For the 24 analyzed sites, we registered a total of 1,324 species, of which 602 occurred in veredas and 294 in moist grassland (campo limpo úmido). We recorded 342 species unique to veredas, 187 unique to moist grasslands and 710 unique to both of these vegetation types (Tab. S2 in supplementary material). However, after searching the SpeciesLink database (SPLink 2016) for records of these species in other vegetation types, we remained with 189 (14.3 %) species exclusive to only wet phytophysiognomies, 80 (6 %) in verdas, 59 (4.5 %) in moist grassland and 50 (3.7 %) in other phytophysiognomies.


Floristic richness and composition of the herb-shrub flora of veredas in the Estação Ecológica Serra Geral do Tocantins

The veredas of the EESGTO showed high floristic richness, as was also found for the other veredas and moist grassland areas of the Cerrado, and with the same richest families (Poaceae and Cyperaceae) and genera (Rhynchospora and Xyris) (Araújo et al. 2002; Munhoz & Felfili 2007; Resende et al. 2013). The floristic variation found among sites may be due to the site size, and/or differences in soil humidity among the areas, which selects species adapted to moist soil as well, where the number of species can be higher in the drained portion and reduced in the permanent flooded portion (Munhoz & Felfili 2007).

The new occurrence records found in the veredas of EESGTO contributed to the flora of the state of Tocantins, increasing the vascular flora checklist (Mendonça et al. 2008; Forzza et al. 2012). These new records emphasize the lack of knowledge about the biodiversity in the northern/northeastern portion of the Cerrado (Proença et al. 2010). Previously, these species had only been recorded in the Amazon and Atlantic Forest (Flora do Brasil 2020 em construção).

The wide geographic range of the Cerrado enables the sharing of species of flora between it and other Brazilian biomes (Françoso et al. 2016; Teixeira et al. 2017). The limits of the Cerrado offer the opportunity for recruitment of species from a variety of forest types of wet and dry vegetation (Simon et al. 2009). Besides the sharing of tree species between forests, the Cerrado herbaceous flora also shares many species with the Atlantic Forest, followed by the Amazon forest (Amaral et al. 2017). Moreover, it is hypothesized that the lineages of Cerrado species originated in other Brazilian biomes in the early Cretaceous period, the period of time when the Cerrado domain was formed (Ledru 2002; Pennington et al. 2004).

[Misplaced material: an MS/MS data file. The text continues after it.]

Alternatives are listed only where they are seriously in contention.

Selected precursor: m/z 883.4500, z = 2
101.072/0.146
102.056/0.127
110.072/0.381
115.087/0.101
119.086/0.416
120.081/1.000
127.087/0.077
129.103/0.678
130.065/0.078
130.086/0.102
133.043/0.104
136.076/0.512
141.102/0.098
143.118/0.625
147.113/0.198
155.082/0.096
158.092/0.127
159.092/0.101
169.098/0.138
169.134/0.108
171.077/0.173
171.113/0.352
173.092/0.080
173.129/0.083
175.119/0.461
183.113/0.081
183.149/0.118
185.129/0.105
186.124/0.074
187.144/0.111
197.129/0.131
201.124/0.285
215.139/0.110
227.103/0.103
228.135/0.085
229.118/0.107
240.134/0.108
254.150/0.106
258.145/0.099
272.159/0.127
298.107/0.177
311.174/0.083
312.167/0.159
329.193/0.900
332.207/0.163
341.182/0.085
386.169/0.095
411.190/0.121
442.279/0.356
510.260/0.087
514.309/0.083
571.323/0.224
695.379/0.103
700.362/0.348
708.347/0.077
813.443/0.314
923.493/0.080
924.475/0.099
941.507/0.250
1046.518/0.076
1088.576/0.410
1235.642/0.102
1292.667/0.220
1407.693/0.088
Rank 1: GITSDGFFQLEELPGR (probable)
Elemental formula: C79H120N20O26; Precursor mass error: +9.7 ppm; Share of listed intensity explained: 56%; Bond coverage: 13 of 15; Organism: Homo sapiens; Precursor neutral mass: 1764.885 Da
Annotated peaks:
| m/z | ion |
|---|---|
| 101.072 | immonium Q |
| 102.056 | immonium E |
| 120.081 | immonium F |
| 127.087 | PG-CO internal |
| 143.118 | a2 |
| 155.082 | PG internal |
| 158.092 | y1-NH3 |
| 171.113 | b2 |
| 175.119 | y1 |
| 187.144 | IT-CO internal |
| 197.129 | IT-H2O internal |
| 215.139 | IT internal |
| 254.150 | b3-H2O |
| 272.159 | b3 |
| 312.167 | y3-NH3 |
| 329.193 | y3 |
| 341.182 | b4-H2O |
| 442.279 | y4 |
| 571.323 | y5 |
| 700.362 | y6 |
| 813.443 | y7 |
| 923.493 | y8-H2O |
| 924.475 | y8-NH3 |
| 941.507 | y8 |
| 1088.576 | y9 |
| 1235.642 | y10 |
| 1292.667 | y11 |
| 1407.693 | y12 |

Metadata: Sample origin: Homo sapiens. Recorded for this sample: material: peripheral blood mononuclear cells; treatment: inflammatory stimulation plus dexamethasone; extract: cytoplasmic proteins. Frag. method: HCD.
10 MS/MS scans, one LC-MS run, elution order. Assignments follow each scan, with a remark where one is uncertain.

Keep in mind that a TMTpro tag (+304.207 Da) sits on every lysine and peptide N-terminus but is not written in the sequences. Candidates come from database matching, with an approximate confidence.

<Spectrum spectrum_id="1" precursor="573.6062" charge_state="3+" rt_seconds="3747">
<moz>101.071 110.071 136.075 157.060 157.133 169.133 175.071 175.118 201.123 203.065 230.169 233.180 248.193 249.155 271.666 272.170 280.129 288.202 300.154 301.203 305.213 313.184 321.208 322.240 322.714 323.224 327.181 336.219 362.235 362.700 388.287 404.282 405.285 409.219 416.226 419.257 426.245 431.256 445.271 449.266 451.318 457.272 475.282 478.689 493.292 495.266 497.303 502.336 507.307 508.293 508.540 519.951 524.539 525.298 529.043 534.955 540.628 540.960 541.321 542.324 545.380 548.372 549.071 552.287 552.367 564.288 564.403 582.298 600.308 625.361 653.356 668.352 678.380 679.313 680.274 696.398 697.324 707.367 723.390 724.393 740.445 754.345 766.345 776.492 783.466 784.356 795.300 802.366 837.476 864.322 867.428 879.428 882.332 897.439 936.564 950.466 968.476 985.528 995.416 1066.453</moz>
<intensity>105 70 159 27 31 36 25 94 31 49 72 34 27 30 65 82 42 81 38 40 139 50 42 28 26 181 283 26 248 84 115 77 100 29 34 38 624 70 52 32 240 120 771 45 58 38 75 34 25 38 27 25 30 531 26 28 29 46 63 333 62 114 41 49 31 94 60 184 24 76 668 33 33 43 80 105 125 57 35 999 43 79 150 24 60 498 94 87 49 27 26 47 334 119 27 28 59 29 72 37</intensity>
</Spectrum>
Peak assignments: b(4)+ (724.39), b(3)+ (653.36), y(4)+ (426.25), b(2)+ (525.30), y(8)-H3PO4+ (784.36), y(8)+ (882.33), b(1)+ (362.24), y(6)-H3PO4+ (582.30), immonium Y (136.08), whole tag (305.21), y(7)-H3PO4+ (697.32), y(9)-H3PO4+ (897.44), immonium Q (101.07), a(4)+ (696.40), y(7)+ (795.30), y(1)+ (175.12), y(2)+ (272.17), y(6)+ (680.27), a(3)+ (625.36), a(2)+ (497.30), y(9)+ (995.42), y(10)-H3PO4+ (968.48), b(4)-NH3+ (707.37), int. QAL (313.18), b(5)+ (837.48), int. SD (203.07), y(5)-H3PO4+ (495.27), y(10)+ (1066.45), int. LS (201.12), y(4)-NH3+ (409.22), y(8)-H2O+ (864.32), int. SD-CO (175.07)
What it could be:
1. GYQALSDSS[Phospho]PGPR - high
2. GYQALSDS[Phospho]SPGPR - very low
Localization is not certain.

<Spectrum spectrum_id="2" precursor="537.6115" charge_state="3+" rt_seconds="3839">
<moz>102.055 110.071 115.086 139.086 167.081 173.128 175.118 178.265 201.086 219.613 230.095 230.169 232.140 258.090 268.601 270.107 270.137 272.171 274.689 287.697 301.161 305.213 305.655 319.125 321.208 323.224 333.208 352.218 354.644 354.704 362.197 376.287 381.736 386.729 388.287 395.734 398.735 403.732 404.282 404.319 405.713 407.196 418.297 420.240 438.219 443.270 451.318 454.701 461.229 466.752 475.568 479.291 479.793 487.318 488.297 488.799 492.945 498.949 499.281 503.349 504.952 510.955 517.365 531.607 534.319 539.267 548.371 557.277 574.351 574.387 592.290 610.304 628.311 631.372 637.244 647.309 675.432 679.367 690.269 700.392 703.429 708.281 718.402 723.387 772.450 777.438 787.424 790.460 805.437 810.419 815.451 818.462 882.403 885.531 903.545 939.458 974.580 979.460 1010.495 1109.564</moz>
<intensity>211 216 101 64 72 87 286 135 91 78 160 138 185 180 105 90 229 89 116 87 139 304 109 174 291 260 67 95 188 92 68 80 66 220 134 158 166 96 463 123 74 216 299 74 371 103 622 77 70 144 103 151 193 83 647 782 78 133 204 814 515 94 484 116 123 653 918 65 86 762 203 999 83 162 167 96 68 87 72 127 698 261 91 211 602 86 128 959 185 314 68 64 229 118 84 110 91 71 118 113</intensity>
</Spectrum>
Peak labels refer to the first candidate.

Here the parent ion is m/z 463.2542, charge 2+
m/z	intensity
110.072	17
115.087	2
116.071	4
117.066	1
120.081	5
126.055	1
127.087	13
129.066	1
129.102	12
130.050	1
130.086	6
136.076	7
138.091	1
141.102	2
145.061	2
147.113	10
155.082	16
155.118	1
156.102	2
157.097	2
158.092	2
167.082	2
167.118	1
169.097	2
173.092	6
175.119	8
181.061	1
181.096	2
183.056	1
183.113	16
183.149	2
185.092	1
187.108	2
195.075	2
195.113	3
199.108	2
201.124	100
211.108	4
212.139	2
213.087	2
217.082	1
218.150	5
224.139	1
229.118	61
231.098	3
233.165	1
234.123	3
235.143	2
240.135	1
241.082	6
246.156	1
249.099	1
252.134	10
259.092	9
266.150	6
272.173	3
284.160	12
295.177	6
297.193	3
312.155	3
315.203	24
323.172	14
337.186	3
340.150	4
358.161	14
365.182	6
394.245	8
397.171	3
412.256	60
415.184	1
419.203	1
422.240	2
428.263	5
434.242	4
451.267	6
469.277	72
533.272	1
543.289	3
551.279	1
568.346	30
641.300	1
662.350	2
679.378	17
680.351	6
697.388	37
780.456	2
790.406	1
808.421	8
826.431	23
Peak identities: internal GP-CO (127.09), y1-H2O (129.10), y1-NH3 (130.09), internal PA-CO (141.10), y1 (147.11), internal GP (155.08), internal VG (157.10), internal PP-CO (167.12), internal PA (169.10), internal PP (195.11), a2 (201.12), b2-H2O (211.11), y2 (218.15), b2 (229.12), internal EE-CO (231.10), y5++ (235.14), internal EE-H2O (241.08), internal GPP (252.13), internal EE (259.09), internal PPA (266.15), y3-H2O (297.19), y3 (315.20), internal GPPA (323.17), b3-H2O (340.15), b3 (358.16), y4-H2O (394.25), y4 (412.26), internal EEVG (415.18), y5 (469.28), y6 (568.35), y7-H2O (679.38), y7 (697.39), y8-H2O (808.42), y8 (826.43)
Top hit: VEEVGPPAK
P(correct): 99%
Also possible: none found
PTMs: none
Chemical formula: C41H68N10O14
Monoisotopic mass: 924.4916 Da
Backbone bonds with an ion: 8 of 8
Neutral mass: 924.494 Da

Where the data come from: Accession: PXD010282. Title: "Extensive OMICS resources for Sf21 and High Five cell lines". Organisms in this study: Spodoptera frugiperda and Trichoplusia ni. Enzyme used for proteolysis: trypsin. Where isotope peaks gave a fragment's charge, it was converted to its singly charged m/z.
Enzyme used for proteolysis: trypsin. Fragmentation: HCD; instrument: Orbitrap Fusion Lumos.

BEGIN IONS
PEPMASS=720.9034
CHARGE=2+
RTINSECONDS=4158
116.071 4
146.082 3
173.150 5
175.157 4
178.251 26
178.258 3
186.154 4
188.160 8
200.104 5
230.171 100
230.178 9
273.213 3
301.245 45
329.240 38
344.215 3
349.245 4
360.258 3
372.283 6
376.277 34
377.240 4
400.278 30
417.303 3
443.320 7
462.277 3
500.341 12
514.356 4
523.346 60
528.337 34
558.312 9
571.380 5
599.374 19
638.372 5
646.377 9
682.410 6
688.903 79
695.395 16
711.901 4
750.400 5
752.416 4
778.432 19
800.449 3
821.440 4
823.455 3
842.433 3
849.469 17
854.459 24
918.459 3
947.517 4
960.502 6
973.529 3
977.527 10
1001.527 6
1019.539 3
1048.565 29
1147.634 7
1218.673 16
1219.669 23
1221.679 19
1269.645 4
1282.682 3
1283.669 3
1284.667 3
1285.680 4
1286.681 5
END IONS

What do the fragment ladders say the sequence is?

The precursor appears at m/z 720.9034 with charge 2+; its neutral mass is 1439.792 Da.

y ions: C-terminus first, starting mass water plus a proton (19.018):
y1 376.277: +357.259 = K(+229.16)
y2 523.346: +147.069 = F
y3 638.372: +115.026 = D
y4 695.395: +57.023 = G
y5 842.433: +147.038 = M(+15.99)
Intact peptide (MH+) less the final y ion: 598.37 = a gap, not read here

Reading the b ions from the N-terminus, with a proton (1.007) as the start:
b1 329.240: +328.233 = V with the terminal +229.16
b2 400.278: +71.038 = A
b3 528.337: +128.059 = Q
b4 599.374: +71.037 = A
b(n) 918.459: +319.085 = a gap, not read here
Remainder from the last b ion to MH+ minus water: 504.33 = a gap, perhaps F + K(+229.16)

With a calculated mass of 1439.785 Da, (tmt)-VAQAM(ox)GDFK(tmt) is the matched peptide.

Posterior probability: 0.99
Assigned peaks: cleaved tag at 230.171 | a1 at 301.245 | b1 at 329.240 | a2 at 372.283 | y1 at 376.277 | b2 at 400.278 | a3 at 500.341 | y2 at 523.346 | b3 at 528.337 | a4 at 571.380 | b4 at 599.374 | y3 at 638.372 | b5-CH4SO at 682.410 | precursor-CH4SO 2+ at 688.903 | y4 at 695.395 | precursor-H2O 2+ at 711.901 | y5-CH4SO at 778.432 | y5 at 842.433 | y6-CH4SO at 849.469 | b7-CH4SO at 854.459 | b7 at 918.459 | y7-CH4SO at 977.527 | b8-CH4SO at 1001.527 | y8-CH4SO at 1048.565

Floristic richness and composition of the herb-shrub flora of veredas in Brazil

The EESGTO vereda sites showed a high level of similarity in species composition, even though the number of unique species in each site was relatively high. This floristic affinity can be explained by the geographic proximity of the sites, which implies similarities in climate and soil characteristics. However, when all 13 veredas were compared they showed low floristic similarity, due to the greater geographic distances among them. This pattern has been observed for other phytophysiognomies of the Brazilian savanna that have broad longitudinal distributions and a great number of species (Ratter et al. 2003; Silva et al. 2006). In a comparison of tree composition of different sites of cerrado sensu stricto, the proximate sites showed floristic similarity, probably in response to environmental interactions (Oliveira-Filho et al. 1989).

The ordination of the vereda sites at species and genus levels showed distinct groups, with the Minas Gerais veredas being closest to those in Goiás, but the veredas of Tocantins and Mato Grosso do Sul were distant from each other. Similar patterns were found in studies that compared veredas in the same region, with neighboring sites possessing high floristic similarity (Resende et al. 2013; Moreira et al. 2015). The separation of the vereda sites highlighted the regional distinctions between them, and the fact that many species are distributed sporadically or in a mosaic (Castro et al. 1999).

Floristic affinities between veredas, grasslands and savannic phytophysiognomies in the Cerrado